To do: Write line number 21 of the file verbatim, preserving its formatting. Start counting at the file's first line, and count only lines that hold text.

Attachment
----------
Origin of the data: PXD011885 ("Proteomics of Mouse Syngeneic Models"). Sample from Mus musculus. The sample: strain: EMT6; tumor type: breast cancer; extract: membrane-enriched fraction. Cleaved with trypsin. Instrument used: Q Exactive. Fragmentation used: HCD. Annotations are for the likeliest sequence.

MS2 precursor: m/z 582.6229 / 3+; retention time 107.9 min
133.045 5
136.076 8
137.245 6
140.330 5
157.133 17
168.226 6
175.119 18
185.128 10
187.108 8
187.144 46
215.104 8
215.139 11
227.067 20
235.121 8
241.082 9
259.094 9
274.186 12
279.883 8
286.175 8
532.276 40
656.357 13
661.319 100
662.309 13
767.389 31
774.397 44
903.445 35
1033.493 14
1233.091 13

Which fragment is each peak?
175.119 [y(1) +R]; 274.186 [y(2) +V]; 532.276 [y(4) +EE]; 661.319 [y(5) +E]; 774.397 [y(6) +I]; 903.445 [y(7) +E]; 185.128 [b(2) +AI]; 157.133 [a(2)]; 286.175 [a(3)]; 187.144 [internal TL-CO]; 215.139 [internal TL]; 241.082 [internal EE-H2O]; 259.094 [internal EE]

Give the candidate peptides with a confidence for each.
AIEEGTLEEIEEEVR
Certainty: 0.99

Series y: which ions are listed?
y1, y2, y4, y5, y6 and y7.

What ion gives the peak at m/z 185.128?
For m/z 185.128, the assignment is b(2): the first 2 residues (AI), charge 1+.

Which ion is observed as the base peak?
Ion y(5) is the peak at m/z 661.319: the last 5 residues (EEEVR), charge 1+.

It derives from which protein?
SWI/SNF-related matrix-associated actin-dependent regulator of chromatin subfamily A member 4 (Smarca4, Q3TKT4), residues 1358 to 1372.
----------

286.175 8